Ergonomics or "ergo" is a word that many times has a negative connotation associated with it. When many think of "ergo," they think of $10,000 chairs/workstations, a computer mouse with a large ball on it, or a keyboard that is split into two pieces.
"Ergo" to some is viewed as a four-letter word and neglected within various work environments due to the following reasons:
- Ergo is often viewed as a "fuzzy" science since there are no federally recognized/established standards in the U.S. (in some countries there are standards).
- Ergo is viewed as a health & safety issue/concern, not an engineering issue/concern OR ergo is viewed as an engineering issue/concern, not a health & safety issue/concern.
- When that occurs, “ergo” leaves a void that neither group (engineering nor health & safety) fills.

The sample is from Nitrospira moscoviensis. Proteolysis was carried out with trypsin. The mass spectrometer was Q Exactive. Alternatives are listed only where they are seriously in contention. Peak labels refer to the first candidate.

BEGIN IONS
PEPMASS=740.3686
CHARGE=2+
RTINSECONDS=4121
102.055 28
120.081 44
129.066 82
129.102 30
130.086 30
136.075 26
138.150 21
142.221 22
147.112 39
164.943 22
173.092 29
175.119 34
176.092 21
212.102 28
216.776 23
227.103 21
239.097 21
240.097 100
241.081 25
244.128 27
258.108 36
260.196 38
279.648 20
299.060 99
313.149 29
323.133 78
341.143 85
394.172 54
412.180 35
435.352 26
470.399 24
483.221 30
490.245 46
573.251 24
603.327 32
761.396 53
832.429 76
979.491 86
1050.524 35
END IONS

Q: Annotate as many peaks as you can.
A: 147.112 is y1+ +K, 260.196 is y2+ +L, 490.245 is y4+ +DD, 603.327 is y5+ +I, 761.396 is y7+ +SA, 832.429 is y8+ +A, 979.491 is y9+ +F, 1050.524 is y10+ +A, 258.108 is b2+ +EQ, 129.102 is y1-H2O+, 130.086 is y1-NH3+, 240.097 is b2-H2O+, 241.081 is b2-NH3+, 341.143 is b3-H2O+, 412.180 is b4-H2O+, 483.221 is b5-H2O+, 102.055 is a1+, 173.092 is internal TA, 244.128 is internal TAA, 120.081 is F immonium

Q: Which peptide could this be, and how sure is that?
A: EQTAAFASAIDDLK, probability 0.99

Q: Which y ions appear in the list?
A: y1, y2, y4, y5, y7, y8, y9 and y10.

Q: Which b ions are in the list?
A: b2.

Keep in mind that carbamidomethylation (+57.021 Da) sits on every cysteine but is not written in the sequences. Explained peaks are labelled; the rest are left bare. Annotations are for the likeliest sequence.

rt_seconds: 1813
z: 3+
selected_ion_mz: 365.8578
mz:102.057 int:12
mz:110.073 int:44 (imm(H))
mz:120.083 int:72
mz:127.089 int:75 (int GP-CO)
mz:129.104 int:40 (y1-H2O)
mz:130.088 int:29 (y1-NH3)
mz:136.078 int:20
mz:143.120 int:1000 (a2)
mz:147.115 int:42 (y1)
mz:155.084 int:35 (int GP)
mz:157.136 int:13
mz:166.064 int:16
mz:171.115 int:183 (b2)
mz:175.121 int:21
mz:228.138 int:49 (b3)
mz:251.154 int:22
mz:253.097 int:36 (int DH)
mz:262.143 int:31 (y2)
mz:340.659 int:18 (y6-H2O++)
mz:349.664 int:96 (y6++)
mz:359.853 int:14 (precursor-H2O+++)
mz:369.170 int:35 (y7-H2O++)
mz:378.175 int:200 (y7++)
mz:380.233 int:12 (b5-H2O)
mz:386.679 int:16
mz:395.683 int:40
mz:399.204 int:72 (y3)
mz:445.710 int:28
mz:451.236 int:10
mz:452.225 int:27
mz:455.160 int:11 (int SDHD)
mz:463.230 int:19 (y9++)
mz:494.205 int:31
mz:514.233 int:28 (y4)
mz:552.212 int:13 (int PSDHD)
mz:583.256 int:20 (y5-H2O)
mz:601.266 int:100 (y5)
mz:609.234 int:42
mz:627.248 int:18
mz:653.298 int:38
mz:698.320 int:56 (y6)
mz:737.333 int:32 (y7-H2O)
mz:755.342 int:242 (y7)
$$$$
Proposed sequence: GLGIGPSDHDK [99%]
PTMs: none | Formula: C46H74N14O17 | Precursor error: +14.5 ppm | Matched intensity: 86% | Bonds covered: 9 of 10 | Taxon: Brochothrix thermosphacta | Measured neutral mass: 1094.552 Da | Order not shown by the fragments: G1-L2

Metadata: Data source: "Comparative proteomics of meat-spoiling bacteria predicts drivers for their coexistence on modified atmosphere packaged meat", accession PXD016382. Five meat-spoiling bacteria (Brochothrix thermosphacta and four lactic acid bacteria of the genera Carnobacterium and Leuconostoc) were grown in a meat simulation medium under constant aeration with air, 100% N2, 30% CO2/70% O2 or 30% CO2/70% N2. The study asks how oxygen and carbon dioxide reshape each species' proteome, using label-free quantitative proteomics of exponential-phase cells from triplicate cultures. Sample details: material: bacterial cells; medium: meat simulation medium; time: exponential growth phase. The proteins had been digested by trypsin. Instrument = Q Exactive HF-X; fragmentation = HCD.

- Ergo is often viewed as a psychology-related performance issue.
- Supervisors, managers, and executives may have a negative view of ergonomics from past experiences which brought underwhelming results.
Changing the View/Perception of Ergonomics
Ergonomics, when utilized correctly, is very beneficial to all aspects of businesses/organizations, as well as very cost-effective.
A proper ergonomics program will:
- Decrease employee turnover
- Decrease direct and indirect medical costs
- Improve ADA compliance
- Improve productivity
- Improve quality of product
- Decrease human error
- Reduce absenteeism
- Reduce presenteeism; i.e. workers are still at work, but in a sick/injured state that may lead to
a. Increased time (labor costs) to accomplish the same task
b. Increased potential for reduced quality/increased error rates (increased re-work)
c. Increased potential for injuring other workers due to lapses in productivity/judgment
- Decrease injuries
- Improve worker morale/company culture